British newspapers made miserable reading for England coach Andy Robinson yesterday, with many agreed his job is under threat or even untenable after the world champions' 25-18 defeat at home to Argentina.
"World Chumps," lamented the Sunday Times, reflecting on the "humiliating" defeat to the Pumas and Robinson's insistence that he will still be in charge for the two forthcoming fixtures against South Africa.
But with the former Bath and England flanker having presided over seven straight defeats -- England's worst run since 1971-1972 -- the newspaper said he may not survive beyond that.
"He may well escape until the end of the autumn series but it seems impossible for him to stay after that," it suggested, raising the possibility that England may not reach the World Cup knockout stages in France next year.
"England still have five matches in the RBS Six Nations and three World Cup warm-up games in which a new head coach can find his feet," the paper said.
The Sunday Telegraph followed a similar tack, headlining the front page of its sports section "England in crisis," with a pensive-looking Robinson looking at his watch -- presumably praying for the final whistle.
Inside, former England lock-turned-journalist Paul Ackford pulled no punches.
"This was simply unacceptable," he said. "It's difficult to know where to begin the catalogue of shame."
"There was no leadership, no pace on the game for the first hour ... in fact there was not one area where England could have been said to have performed tolerably well," he wrote.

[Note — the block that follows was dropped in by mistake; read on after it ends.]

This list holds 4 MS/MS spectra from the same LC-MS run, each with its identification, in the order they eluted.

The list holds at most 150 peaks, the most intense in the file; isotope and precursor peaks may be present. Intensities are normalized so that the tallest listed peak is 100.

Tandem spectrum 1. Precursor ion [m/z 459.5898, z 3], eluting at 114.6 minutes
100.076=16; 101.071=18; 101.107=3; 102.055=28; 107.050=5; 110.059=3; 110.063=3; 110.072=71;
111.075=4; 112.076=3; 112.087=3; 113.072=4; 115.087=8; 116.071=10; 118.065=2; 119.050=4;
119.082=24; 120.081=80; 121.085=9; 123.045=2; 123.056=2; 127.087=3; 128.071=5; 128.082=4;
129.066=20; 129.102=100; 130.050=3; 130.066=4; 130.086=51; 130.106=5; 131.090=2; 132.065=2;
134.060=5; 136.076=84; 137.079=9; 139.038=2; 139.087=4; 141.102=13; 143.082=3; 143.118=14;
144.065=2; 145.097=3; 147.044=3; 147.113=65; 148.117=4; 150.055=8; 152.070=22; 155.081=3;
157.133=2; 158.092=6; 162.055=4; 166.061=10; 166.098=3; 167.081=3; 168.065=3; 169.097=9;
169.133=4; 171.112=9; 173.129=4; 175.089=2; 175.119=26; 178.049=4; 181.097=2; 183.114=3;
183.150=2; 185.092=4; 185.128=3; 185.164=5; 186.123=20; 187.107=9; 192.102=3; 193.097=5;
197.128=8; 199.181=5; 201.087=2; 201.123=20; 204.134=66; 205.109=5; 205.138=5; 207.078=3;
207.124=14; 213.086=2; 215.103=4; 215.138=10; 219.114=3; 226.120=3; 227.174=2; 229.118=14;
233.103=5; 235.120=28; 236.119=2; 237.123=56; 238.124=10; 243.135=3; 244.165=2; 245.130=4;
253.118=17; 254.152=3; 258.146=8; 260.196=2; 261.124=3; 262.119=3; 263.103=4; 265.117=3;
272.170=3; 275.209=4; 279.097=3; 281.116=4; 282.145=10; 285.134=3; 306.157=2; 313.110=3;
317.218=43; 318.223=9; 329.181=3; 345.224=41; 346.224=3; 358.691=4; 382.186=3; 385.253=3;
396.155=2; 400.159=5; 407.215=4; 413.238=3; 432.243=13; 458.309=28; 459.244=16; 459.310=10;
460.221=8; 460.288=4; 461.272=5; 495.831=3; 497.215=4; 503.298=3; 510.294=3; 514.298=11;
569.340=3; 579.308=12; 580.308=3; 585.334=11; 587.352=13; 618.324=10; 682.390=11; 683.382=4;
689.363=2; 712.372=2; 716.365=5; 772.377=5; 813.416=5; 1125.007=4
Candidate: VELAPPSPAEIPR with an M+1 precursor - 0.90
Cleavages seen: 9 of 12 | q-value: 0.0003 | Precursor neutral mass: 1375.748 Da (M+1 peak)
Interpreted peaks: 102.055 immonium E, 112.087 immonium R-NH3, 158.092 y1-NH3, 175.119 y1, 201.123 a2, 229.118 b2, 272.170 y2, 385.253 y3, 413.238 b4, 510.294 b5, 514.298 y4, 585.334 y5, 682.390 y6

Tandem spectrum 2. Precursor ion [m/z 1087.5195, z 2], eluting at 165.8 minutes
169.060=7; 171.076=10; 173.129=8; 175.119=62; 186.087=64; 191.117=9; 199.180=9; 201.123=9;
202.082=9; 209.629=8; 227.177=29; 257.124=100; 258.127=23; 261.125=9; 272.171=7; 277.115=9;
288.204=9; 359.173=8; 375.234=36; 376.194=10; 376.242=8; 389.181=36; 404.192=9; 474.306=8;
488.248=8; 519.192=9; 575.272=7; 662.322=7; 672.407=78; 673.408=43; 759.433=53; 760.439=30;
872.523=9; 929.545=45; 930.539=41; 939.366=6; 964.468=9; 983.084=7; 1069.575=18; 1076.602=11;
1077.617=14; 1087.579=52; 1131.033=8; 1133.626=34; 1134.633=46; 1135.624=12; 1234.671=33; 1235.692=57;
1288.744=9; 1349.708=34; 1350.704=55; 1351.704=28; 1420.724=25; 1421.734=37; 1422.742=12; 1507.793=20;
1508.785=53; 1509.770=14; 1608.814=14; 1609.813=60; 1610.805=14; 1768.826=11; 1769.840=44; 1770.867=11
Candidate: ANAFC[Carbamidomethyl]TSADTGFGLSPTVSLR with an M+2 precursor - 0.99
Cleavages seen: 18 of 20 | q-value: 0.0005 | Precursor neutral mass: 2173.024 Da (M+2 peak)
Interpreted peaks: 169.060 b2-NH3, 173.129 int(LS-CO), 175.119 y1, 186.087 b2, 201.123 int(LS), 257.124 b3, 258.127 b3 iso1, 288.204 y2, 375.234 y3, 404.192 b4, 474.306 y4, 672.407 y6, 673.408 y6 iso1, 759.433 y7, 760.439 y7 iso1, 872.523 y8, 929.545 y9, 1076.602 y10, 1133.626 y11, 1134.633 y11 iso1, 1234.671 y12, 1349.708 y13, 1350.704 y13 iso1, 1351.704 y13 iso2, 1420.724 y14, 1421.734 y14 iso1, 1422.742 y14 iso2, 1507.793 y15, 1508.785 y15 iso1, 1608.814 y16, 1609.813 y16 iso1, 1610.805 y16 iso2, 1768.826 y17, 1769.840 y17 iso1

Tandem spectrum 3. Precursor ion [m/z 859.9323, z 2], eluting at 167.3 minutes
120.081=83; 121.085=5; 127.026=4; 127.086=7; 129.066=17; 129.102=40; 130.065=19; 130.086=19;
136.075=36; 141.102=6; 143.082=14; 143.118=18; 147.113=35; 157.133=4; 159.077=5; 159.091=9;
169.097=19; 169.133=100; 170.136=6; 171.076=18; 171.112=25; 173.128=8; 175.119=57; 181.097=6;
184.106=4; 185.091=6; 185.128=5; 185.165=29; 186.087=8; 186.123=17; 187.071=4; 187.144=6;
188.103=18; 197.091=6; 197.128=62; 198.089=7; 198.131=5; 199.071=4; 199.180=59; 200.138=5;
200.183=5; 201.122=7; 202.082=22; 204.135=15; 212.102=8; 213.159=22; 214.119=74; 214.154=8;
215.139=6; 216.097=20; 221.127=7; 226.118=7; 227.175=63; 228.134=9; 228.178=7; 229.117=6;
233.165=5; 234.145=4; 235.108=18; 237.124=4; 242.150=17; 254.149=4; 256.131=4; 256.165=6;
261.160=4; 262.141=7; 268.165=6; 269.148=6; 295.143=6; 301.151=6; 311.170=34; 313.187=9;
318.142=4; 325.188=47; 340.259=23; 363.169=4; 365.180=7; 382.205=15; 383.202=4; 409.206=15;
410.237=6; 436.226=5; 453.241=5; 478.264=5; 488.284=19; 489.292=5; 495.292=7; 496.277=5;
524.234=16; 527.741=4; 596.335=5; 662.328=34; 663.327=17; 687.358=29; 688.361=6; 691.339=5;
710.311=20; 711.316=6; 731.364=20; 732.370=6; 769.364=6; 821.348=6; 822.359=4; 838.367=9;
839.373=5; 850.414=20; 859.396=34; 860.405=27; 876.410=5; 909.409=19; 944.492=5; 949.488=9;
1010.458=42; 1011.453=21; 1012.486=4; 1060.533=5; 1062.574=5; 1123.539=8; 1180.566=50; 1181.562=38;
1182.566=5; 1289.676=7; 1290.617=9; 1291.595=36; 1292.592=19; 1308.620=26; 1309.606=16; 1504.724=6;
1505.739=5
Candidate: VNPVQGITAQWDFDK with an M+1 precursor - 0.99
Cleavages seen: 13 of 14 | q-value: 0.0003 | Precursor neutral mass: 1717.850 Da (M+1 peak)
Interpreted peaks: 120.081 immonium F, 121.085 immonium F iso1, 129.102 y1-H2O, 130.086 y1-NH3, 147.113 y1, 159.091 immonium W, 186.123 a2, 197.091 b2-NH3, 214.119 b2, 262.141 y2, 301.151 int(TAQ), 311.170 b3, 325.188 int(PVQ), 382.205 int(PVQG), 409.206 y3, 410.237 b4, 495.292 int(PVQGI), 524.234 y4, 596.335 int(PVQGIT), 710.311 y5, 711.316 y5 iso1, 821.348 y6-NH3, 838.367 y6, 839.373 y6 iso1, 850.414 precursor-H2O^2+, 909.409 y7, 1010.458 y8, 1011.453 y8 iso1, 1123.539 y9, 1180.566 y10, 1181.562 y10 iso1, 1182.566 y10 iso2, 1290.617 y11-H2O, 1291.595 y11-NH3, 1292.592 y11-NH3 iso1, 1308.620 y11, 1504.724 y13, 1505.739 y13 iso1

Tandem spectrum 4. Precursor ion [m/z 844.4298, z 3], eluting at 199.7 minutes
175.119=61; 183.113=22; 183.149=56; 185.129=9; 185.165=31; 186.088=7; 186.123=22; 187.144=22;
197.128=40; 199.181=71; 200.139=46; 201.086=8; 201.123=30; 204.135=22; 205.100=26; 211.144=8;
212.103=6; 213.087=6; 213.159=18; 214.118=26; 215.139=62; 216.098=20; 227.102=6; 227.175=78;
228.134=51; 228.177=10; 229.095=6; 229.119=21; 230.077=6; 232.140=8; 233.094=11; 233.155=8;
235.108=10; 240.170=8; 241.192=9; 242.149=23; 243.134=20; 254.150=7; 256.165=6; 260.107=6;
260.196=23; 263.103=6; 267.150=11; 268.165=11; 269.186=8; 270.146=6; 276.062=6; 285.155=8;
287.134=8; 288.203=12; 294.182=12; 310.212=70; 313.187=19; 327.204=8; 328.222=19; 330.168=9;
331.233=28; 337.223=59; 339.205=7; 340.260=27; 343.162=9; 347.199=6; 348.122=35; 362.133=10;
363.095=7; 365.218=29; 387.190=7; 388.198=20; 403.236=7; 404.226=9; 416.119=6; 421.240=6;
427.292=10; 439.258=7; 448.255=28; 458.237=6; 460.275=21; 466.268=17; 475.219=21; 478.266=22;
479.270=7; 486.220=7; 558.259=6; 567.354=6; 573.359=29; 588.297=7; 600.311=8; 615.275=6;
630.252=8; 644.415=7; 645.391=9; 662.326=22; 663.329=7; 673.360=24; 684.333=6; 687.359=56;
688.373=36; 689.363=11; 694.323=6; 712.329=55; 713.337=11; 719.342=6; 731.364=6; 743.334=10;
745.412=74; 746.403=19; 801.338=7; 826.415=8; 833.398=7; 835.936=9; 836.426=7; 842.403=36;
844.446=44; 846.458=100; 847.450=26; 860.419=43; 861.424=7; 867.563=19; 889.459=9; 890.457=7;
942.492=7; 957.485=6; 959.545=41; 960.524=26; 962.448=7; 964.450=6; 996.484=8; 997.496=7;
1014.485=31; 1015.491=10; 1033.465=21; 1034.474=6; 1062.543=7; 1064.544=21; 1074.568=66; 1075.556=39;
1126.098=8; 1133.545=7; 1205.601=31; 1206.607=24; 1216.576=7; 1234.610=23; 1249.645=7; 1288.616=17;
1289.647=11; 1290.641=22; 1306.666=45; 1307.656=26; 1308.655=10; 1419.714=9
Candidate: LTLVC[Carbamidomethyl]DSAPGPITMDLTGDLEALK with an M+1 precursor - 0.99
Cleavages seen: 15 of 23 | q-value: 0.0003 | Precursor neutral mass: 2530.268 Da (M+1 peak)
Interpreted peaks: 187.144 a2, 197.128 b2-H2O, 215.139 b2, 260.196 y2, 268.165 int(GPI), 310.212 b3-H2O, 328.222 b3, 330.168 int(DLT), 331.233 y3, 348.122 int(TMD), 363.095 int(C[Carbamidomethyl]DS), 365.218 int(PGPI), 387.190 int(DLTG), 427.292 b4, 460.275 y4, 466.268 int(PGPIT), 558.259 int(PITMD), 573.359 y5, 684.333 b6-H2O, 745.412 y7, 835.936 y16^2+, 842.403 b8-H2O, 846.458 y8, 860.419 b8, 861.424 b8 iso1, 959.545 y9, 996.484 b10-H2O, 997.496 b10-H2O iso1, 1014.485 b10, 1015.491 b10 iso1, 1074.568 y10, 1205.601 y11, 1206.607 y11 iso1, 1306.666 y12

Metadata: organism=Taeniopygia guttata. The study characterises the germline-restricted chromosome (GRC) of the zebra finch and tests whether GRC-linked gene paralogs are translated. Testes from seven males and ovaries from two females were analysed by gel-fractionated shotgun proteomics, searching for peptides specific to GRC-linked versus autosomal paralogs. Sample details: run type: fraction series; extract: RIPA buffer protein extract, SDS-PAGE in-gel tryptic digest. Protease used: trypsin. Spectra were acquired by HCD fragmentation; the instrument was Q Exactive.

On the head coach, Ackford added: "Robinson is now damaged goods and there is no way he can remain at the helm of this operation ... Sure, he was a positive influence on England's journey to World Cup glory [as assistant to then coach Clive Woodward] three long years ago, but the magic has left him."
"He has been unable to fashion a new generation of players and there are real concerns about his ability to select and galvanise a side ... he must know that he has no credibility left within this England set-up," he wrote.
Former England utility player Mike Catt -- a member of England's 2003 World Cup winning side -- adopted a more sympathetic tone, backing Robinson as a man who "does not drop the ball, miss the pass or get it wrong tactically during a game."
"Players will take criticism, which is entirely justified. You do not have to tell an international he has had a bad game. He knows it," he wrote.
"Now is the time to show the mental strength of the England squad, fronting up to individual responsibilities on the pitch and pulling together off the field, battling your way out of a losing environment," Catt wrote.
Leicester and England flanker Lewis Moody, in the team on Saturday, adopted a similar approach in the Mail on Sunday, urging: "Don't blame Robinson for our mistakes."